Food, animal, and plant safety in trade is regulated globally through the WTO’s Sanitary and Phytosanitary Agreement. It sets out basic standards of food safety based on science, while providing some room for countries to set and retain their own regulation. A recent analysis of interpretive nutrition labelling and trade discussions under WTO regulation found that these were often at odds and there was a risk that trade agreements may constrain public health regulation.36
Trade in services
Other areas of trade and health also affect antimicrobial resistance, even though these have had less attention. Trade in services, including medical tourism, has been documented as contributing to the spread of resistant bacteria.41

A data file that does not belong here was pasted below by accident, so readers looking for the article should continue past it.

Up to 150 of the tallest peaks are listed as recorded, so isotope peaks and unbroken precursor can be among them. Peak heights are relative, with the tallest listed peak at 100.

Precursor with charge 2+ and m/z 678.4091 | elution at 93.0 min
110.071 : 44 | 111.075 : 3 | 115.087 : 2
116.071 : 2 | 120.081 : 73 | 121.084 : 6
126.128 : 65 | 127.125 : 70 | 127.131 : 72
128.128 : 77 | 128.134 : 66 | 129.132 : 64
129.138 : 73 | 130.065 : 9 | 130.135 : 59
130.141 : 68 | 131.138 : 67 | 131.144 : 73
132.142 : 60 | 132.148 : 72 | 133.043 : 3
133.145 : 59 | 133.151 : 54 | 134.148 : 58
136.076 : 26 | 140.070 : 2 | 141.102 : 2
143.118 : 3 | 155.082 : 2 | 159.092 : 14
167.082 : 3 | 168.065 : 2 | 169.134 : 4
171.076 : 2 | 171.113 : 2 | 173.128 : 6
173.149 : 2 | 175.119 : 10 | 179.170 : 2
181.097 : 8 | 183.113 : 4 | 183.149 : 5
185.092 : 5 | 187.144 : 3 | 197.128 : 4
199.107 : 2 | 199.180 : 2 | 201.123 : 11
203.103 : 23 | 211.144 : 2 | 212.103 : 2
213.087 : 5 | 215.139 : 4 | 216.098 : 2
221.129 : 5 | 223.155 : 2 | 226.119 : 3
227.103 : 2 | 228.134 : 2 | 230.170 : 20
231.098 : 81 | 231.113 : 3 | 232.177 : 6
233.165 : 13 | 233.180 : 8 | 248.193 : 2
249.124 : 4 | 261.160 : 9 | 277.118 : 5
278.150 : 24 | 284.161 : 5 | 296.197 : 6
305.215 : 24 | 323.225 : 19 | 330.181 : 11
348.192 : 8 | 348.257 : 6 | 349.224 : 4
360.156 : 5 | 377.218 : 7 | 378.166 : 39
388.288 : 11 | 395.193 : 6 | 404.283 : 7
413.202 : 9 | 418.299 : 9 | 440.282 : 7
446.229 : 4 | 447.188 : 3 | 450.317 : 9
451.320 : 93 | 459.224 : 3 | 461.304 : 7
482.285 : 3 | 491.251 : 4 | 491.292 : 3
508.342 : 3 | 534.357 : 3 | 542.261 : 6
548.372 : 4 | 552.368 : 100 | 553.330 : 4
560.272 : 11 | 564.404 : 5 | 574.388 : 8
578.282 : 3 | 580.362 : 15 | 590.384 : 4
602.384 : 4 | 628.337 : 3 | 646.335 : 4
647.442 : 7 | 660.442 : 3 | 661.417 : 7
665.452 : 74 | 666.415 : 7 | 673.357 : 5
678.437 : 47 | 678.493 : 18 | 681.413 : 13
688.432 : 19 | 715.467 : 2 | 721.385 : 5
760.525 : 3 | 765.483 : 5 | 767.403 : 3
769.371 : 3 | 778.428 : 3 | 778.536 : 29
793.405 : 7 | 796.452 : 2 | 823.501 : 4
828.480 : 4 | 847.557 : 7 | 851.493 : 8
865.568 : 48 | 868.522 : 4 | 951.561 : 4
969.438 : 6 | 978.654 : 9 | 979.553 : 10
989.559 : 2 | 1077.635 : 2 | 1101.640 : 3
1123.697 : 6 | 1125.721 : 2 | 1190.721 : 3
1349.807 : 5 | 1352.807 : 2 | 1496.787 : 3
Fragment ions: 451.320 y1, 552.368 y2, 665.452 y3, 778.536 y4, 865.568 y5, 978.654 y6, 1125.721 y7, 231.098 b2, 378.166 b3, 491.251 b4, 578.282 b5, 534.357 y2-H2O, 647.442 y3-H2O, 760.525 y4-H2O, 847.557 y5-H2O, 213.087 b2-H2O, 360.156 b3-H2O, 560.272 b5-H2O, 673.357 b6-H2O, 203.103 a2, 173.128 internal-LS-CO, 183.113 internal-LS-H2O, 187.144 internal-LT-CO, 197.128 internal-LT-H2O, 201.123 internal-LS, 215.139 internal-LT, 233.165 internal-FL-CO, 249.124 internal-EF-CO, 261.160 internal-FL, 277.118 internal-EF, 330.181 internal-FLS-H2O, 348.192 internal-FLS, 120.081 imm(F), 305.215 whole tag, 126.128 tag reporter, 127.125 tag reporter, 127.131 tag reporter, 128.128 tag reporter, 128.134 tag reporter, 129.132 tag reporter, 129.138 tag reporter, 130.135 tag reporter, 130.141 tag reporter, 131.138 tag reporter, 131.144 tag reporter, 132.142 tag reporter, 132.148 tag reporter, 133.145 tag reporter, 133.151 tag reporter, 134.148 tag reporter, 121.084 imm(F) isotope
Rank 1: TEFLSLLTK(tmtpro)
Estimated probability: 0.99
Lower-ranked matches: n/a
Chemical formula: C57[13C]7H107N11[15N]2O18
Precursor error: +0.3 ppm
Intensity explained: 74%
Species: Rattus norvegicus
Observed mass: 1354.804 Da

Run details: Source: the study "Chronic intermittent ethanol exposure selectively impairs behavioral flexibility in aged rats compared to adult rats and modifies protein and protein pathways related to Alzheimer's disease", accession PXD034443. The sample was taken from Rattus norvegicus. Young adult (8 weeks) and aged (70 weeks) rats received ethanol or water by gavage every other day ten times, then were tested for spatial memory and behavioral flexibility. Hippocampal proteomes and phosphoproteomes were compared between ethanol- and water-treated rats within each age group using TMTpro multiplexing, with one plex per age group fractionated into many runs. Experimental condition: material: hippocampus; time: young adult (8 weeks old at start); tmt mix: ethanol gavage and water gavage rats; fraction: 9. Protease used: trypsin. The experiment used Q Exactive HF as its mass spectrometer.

Wider determinants of health
Increases in global trade and the resulting changing patterns of employment have resulted in intensive urbanisation and changes in farming.5 These in turn affect resistance in animals and its transmission. This also links closely to SDG11, which is focused on urbanisation.
Our case study highlights the need to consider trade when seeking to tackle antimicrobial resistance and achieving the sustainable development goals. Given the close connection between food products, including food animals, and the spread of antimicrobial resistance, this seems likely to become the subject of future trade discussions and dispute—for example, if individual countries wish to introduce public health regulation that requires labelling of antibiotic use for food, or restrict imports from specific countries.